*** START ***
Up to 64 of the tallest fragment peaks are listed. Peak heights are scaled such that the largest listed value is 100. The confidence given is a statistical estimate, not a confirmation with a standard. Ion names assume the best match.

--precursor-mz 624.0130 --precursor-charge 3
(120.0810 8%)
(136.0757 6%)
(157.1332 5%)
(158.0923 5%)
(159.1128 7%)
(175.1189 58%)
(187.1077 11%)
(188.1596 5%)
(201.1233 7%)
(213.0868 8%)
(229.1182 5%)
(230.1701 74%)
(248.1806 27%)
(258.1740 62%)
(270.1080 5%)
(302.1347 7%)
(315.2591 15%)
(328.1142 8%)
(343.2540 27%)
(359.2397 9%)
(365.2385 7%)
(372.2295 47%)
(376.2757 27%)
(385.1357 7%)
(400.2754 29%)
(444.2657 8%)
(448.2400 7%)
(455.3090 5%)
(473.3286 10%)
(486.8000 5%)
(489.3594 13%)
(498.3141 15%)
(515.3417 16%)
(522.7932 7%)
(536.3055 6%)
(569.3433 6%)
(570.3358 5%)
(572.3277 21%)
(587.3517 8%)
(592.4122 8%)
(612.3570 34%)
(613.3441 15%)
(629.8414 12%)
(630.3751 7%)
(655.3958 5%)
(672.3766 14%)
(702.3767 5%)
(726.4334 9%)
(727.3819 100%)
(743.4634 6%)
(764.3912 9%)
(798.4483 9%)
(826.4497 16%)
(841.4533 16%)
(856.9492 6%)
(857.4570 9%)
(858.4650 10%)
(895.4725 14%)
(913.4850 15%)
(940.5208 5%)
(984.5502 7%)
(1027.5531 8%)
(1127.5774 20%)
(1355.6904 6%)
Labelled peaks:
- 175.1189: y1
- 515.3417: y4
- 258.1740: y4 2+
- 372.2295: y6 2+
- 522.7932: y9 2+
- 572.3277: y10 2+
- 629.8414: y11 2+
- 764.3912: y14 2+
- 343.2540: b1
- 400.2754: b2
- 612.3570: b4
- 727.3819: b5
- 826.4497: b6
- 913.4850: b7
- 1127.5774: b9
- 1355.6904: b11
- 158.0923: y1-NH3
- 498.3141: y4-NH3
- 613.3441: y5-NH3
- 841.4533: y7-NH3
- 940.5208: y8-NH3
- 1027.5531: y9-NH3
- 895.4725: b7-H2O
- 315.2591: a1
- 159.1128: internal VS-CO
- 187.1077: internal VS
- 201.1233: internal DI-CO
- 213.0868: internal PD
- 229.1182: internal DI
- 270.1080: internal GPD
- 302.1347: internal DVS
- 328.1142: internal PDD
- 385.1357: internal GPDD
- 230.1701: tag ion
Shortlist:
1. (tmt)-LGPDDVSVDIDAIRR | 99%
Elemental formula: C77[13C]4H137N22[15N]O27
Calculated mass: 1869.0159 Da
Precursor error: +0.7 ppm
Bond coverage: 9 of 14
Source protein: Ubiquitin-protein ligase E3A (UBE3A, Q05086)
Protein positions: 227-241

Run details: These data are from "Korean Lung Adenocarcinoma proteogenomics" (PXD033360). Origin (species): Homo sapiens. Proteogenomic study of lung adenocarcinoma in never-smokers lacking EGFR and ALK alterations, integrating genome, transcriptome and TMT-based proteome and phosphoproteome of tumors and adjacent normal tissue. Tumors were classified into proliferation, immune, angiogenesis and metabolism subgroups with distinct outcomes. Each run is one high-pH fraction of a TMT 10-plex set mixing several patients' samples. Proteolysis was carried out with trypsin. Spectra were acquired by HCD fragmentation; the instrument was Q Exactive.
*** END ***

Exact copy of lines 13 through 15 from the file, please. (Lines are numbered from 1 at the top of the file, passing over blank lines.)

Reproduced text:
(229.1182 5%)
(230.1701 74%)
(248.1806 27%)